Tollers are a mixture of retrievers, spaniels and setters with a possible farm collie cross thrown in. The breed was perfected in Nova Scotia, Canada in the latter half of the 19th century where it was known as the Little River Duck Dog or the Yarmouth Toller. After many generations of pure breeding, it was recognized by The Canadian Kennel Club in 1945 and formally named the Nova Scotia Duck Tolling Retriever.
What is Tolling?
The word “Tolling” is from the Middle English “Tollen”, Old English “Tyllan”,
which means to entice or pull.
Tolling is a technique used to entice game such as ducks and geese to approach within firing range by arousing their curiosity. It’s a trick used by the fox and when hunters saw how well the on-shore antics worked, they developed a dog to do the same thing.
Hunters in Nova Scotia were using dogs to toll ducks as early as the 1600’s.
Highly intelligent and easy to train, the Toller has already made a name for itself in Obedience, Hunt, Agility, Scent Detection,Therapy and as Rescue Dogs.
Their above average intelligence also means that they can be prone to very creative mischief if not exercised regularly.
The Toller Scream
Tollers are average in their willingness to bark and may howl out of loneliness when their owners leave. When encountering something of great excitement, they will emit a “Toller Scream”. This scream is a very loud, frantic noise that has been described as the sound of a dog being fed through a woodchipper. While there are exceptions, most Tollers will only scream when they are behind a window and see something that they desperately want to chase. The most likely culprits to generate a scream are squirrels or birds.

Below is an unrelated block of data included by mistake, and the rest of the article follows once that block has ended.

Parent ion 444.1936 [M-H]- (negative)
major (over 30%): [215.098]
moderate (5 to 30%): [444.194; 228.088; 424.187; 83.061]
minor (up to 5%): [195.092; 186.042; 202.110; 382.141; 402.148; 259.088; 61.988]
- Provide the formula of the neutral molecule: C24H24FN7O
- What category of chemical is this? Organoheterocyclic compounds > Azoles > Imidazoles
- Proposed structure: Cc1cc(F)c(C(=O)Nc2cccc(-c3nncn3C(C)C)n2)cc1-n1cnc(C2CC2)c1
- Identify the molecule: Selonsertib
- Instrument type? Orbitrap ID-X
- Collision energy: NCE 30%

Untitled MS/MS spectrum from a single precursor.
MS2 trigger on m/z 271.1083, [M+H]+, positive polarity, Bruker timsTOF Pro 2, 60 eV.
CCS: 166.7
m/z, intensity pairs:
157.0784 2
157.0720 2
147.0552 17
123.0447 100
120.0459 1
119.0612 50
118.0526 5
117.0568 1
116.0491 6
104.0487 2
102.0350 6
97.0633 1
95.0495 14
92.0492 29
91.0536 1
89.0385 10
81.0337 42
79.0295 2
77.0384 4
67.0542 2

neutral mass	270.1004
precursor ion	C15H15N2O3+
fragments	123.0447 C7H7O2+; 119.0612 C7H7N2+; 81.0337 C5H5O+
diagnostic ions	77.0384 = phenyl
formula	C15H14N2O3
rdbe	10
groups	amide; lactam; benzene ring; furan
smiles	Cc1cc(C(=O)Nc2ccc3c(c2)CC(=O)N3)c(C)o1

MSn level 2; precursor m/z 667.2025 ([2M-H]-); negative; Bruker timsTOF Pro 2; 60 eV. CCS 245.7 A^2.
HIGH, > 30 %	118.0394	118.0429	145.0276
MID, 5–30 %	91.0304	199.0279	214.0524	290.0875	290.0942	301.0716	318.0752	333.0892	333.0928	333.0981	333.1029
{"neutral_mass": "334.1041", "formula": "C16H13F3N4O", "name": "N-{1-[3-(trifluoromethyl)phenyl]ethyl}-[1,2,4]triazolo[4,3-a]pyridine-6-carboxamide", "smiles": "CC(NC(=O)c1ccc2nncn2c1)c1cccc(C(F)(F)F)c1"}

A dog of great endurance, the Toller is also a strong swimmer and a natural retriever, both on land and water. The breed likes to work and needs regular physical and mental exercise.
A medium-sized sporting dog, male Tollers measure 19-20 in (48-51 cm) at the shoulder and weigh from 45-51 lb (20.5-23 kg). Females average 1 in (.5 cm) less and weigh 37-43 lb (17-19.5 kg).
How do these measures translate to your home? Well, conveniently, a Toller’s tail is not tall enough to not knock a glass off an average coffee table.
The Toller wears a medium-length, water-repellent double coat with a softer, dense undercoat. The undercoat sheds seasonally.
This breed requires brushing and the occasional grooming of ears and feet.
Do they shed? Yes. Intact girls shed seasonally, but also based on their heat cycle. Intact males and Spayed/Neutered dogs shed seasonally.
The coat of a spayed/neutered dog is thicker and longer than that of an intact dog!
Tollers may be various shades of red with white markings on the chest and feet. White markings may also extend up the nose and on the tip of tail.
The Toller survived two devastating outbreaks of canine distemper virus in 1908 and 1912, which resulted in a small population of dogs.
While Toller was first accepted as a purebred by the Canadian Kennel Club in 1945, there were no Tollers were registered until 1959.
In the next 5 years, only 9 Tollers in total were approved for registration with the CKC.
All of today’s registered Tollers can trace their pedigree back to these 9 dogs.